Mwalimu has been dead for 21 years. Since then some things have come to be permanent features every time the country remembers his passing: speeches, academic debates and seminars about his life, his writings and what they mean to the country and its people.
This year for the first time, the President who informed a shocked nation back in 1999 of the passing of Mwalimu has since passed on too. Of all the presidents, who came after Mwalimu, former President Mkapa was in a unique position because he was the only President whose two terms in office were almost equally divided with regard to Mwalimu.
This year, the country is headed to the polls and like in previous General Election years, politicians pick and choose which parts of Mwalimu's legacy they want to be associated with.
Over the years, some of these politicians, especially in the opposition have outright questioned Mwalimu's legacy with regard to domestic issues.
This is a young country, in terms of the average age of its population; it is a very young country. The majority of voters today were either too young or were not even born at the time Mwalimu died. What do they make of all they hear and read about Mwalimu? Is what Mwalimu stood for still relevant to them today?
Twenty-one years is a long time. To better understand this, consider the following: if a question was asked about great or influential people in the country back in 1999, chances are that the names on the list might not be the same if the same question was asked after two decades. Crucially such lists will say little about the names on it but say more about those who named the names on such lists.
The country has changed a lot since 1999. Some things are the same as they have been since independence. The party in charge of the country is still the same. The country is still dealing with the same challenges as it did in the 1960s like poverty, education and diseases.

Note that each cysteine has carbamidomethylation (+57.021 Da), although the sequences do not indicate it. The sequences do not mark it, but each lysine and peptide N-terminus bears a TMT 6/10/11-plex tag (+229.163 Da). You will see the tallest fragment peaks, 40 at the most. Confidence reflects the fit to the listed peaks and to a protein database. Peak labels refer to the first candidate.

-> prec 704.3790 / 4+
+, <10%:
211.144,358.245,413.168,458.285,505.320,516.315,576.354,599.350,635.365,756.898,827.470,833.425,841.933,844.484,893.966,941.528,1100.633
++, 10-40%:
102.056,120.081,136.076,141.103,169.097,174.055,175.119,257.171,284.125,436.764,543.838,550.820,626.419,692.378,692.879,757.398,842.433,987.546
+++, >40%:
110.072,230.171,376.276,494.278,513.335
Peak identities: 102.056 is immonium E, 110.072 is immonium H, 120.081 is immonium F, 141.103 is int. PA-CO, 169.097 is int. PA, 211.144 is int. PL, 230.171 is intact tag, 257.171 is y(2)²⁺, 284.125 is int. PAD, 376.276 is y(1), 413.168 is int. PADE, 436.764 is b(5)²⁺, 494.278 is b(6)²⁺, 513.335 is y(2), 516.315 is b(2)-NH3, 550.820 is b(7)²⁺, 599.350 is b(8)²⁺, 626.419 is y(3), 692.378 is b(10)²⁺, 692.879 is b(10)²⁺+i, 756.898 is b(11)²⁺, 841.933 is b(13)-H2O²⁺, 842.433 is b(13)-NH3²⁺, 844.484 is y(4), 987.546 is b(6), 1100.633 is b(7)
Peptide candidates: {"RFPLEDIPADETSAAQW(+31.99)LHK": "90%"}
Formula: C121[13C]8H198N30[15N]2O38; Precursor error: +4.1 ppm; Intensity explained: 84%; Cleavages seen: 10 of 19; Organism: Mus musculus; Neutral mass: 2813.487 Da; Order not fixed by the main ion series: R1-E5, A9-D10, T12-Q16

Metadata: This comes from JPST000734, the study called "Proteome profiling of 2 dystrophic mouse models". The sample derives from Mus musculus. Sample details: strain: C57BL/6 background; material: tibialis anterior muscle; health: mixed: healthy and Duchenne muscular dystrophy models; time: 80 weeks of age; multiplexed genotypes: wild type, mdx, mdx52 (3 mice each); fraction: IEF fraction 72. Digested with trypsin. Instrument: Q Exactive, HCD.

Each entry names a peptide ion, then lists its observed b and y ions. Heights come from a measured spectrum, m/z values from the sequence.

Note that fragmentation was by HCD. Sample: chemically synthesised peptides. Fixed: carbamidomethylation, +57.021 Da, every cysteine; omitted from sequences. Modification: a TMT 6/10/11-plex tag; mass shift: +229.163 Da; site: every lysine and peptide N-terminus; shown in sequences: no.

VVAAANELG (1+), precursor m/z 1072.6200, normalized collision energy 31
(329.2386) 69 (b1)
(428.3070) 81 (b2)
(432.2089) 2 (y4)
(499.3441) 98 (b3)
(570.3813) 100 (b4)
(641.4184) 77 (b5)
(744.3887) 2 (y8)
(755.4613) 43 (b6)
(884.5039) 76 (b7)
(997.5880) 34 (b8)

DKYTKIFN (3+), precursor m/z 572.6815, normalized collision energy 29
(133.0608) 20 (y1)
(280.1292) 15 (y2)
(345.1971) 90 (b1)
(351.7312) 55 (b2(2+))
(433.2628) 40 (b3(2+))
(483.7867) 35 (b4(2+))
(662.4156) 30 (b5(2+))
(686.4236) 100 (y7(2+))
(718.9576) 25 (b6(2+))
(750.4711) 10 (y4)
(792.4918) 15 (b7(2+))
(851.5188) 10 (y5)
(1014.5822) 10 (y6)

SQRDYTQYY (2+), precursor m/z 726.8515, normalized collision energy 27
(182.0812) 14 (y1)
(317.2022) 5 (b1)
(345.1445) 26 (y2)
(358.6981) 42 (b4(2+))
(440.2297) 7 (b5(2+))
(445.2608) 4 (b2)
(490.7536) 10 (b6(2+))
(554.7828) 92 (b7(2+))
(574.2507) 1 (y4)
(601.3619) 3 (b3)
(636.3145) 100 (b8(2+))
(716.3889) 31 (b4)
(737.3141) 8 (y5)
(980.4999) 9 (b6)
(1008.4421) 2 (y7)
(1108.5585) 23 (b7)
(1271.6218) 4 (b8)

These are the basics. But as people prosper more, get educated more, live longer lives, other pressing matters come into play like the quality of such education, the quality of their long lives, and who has the best ideas on improving their lives more.
It is a classic Marxist question where every stage of development is replaced by another stage in part because of the progress made and in part because of the limits to such progress in the stage giving way.
A society of peasants will give priority to their needs and demands but once that changes and these peasants become entrepreneurs or industrialists then the priorities should change accordingly.
Put differently, a leader who unites her people might not be best suited to guide them to the path towards economic development. It is also true that the same leader might not deliver them to a promised land of a more equitable country.
Is Mwalimu still influential in this changing reality? Can those who ask some of these questions find any answers or relevancy in what Mwalimu stood for? What values do these young people hold dear in their lives? Understanding this will help better place Mwalimu's place, his ideals and ideas in the context of those who will inherit this country in the future.
One of the most enduring appeals about Mwalimu is the sense of unfulfilled dreams, of visions abandoned by some of his political heirs because they became greedy and forgot about service to the people. As corruption swept the country and those without connection to political elites felt left out in the success of their country, the young became even more restless.
To a young country, restlessness can have devastating outcomes.
As the country remembers the passing of Mwalimu, politicians and those who are in charge of the country must understand that it is not enough to pay lip service to his legacy.